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Metabolic control of tumour progression and antitumour immunity.

Lookup NU author(s): Dr Lei Huang, Emeritus Professor Andrew Mellor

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Abstract

PURPOSE OF REVIEW: Loss of cell growth control is not sufficient to explain why tumours form as the immune system recognizes many malignant cells and keeps them in check. The local inflammatory microenvironment is a pivotal factor in tumour formation, as tumour-associated inflammation actively suppresses antitumour immunity. The purpose of this review is to evaluate emerging evidence that amino acid catabolism is a key feature of tumour-associated inflammation that supports tumour progression and immune resistance to therapy.RECENT FINDINGS: Enhanced amino acid catabolism in inflammatory tumour microenvironments correlates with carcinogen resistance and immune regulation mediated by tumour-associated immune cells that protect tumours from natural and vaccine-induced immunity. Interfering with metabolic pathways exploited by tumours is a promising antitumour strategy, especially when combined with other therapies. Moreover, molecular sensors that evolved to detect pathogens may enhance evasion of immune surveillance to permit tumour progression.SUMMARY: Innate immune sensing that induces amino acid catabolism in tumour microenvironments may be pivotal in initiating and sustaining local inflammation that promotes immune resistance and attenuates antitumour immunity. Targeting molecular sensors that mediate these metabolic changes may be an effective strategy to enhance antitumour immunity that prevents tumour progression, as well as improving the efficacy of cancer therapy.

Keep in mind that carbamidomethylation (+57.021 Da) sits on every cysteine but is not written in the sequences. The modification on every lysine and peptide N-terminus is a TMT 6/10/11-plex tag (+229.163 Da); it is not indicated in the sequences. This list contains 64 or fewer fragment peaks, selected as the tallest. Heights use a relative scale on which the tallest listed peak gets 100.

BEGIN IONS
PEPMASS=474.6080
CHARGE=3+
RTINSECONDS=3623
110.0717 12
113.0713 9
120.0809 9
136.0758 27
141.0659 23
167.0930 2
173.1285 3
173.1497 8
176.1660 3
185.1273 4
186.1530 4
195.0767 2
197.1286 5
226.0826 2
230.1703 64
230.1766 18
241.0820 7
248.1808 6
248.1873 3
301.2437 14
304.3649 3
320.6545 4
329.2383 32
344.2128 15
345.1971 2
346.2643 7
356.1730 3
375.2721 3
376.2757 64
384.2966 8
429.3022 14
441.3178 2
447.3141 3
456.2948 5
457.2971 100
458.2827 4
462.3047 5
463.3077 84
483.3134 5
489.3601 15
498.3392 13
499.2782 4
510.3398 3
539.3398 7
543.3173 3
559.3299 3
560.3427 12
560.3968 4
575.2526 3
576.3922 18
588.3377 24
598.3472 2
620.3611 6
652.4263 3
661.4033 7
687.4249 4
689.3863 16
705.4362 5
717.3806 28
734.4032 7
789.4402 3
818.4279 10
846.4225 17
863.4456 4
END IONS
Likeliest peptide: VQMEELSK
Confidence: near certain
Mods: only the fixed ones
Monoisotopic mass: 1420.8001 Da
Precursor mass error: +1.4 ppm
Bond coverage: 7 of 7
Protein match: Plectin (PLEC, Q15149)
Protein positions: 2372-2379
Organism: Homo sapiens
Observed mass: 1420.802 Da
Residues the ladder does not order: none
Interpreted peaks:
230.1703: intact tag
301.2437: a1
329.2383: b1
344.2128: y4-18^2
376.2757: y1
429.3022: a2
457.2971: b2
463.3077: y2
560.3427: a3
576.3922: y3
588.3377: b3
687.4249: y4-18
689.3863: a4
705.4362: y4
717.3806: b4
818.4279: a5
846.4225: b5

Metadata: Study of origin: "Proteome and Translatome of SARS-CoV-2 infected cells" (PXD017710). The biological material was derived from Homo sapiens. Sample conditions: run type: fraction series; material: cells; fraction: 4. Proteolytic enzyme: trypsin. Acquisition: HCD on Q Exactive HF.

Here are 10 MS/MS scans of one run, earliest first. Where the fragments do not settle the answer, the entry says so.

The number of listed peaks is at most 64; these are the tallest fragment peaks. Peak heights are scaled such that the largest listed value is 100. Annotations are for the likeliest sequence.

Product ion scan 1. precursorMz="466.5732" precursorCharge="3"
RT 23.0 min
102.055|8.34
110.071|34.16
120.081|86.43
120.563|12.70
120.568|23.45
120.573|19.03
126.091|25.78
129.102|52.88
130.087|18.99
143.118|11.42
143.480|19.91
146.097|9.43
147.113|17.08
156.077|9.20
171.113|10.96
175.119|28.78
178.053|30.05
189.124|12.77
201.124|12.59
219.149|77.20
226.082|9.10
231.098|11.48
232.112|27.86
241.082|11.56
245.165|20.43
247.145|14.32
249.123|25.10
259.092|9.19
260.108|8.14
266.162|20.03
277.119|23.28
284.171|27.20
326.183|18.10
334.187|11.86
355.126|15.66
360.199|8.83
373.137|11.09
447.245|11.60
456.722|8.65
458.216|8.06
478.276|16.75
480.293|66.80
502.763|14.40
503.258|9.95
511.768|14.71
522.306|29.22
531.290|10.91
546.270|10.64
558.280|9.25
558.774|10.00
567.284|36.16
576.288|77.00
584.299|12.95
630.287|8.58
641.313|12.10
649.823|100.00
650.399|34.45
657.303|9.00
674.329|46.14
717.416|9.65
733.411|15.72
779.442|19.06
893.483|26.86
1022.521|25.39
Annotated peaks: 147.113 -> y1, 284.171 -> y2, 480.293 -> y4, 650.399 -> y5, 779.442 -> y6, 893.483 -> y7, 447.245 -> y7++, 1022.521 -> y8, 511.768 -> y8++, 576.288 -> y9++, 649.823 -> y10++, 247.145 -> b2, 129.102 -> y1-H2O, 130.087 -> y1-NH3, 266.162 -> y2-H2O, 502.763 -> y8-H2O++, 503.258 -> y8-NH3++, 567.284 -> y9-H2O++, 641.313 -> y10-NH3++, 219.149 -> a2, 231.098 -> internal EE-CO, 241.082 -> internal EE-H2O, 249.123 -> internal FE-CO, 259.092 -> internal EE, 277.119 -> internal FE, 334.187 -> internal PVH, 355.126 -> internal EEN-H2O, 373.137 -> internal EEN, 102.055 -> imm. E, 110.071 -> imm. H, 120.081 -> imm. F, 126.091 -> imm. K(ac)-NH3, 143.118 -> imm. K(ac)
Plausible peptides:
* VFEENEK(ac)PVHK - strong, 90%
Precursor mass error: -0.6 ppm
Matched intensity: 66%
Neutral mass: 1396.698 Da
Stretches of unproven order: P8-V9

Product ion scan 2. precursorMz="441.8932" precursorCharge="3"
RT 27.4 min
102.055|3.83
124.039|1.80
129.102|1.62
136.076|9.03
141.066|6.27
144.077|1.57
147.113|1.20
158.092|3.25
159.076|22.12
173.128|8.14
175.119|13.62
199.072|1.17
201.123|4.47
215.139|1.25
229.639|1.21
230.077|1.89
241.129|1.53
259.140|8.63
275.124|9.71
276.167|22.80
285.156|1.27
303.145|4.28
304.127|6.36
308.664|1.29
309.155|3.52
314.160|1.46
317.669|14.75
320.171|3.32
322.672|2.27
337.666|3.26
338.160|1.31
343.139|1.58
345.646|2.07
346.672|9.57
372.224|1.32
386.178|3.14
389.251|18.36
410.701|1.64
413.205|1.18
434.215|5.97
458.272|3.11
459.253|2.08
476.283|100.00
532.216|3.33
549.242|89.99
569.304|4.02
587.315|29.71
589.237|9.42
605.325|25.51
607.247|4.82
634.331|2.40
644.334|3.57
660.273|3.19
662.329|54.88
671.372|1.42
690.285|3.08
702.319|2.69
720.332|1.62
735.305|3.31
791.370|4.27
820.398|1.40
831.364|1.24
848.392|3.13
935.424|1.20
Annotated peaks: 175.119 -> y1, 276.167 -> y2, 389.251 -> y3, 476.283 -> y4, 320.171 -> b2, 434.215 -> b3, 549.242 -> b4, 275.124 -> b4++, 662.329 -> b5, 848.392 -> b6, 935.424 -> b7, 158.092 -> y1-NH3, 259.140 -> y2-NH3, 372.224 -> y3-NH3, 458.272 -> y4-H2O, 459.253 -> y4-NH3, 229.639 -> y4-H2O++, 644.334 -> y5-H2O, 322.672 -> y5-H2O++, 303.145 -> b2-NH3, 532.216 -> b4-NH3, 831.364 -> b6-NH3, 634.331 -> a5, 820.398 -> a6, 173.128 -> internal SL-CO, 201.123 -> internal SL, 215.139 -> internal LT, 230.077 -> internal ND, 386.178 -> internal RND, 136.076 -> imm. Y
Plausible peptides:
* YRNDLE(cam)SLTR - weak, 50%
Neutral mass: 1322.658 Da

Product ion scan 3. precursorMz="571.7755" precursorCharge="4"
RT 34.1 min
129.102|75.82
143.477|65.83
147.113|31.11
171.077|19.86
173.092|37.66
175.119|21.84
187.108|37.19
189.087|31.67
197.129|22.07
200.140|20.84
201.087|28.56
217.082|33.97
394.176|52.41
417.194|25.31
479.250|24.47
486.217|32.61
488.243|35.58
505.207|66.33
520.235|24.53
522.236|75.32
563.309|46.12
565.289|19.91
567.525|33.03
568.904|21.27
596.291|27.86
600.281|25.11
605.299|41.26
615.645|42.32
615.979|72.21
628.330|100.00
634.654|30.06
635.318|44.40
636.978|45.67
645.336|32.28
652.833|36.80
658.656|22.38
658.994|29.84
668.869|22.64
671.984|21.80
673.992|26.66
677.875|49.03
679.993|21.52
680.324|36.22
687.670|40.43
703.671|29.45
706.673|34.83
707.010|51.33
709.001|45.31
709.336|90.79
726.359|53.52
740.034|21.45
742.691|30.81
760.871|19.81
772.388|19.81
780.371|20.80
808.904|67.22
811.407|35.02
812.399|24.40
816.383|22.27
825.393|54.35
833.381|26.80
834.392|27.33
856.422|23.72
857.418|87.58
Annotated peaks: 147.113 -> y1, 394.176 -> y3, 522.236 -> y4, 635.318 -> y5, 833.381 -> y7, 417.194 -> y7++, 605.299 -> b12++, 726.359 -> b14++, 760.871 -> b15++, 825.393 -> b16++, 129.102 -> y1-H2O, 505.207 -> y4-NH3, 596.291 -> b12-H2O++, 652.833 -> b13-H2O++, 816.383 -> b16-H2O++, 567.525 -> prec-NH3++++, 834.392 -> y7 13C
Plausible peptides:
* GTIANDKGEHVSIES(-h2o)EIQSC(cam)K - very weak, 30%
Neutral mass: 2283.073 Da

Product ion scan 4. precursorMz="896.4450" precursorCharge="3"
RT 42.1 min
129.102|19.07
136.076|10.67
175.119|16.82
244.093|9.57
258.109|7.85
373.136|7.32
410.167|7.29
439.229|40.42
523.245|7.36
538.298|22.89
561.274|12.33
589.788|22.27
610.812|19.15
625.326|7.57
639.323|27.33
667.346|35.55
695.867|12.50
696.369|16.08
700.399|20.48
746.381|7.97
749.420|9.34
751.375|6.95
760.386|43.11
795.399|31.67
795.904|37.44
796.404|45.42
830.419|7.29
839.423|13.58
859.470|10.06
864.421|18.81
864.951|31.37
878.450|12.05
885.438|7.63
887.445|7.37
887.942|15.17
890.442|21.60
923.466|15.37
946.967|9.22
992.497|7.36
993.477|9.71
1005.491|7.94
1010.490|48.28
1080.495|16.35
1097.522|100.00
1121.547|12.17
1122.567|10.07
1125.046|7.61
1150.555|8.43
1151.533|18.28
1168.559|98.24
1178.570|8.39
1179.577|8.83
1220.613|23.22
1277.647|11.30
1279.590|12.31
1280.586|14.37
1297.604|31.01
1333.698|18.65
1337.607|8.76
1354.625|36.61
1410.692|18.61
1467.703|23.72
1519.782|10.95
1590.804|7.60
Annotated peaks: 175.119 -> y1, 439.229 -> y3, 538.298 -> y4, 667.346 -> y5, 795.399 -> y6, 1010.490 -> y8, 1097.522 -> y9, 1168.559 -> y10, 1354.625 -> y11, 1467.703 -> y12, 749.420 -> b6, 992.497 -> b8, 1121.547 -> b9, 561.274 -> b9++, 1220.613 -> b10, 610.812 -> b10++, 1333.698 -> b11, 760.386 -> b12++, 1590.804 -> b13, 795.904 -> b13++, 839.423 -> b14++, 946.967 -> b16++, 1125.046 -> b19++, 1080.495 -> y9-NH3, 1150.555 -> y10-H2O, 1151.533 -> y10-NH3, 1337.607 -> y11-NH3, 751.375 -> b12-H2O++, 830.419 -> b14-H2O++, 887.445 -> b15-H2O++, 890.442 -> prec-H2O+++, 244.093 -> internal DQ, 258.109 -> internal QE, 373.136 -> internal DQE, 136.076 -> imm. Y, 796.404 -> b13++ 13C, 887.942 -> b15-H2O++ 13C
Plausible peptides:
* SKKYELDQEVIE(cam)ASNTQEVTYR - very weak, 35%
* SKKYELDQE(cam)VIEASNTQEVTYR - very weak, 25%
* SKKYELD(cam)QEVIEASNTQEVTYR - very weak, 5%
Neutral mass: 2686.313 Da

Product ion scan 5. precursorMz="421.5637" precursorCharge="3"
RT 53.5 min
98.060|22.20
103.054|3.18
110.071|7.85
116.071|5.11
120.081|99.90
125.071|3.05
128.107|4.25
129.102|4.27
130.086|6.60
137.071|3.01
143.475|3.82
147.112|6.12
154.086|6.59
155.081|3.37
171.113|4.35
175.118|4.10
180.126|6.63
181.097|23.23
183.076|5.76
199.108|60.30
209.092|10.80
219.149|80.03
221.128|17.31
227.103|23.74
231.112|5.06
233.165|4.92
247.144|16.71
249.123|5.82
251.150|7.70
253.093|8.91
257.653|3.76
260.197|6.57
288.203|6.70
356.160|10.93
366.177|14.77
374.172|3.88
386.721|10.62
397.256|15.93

Publication metadata

Author(s): Huang L, Mellor AL

Publication type: Review

Publication status: Published

Journal: Current Opinion in Oncology

Year: 2014

Volume: 26

Issue: 1

Pages: 92-99

Print publication date: 26/01/2014

Acceptance date: 01/01/1900

ISSN (print): 1040-8746

ISSN (electronic): 1531-703X

URL: http://dx.doi.org/10.1097/CCO.0000000000000035

DOI: 10.1097/CCO.0000000000000035

PubMed id: 24305570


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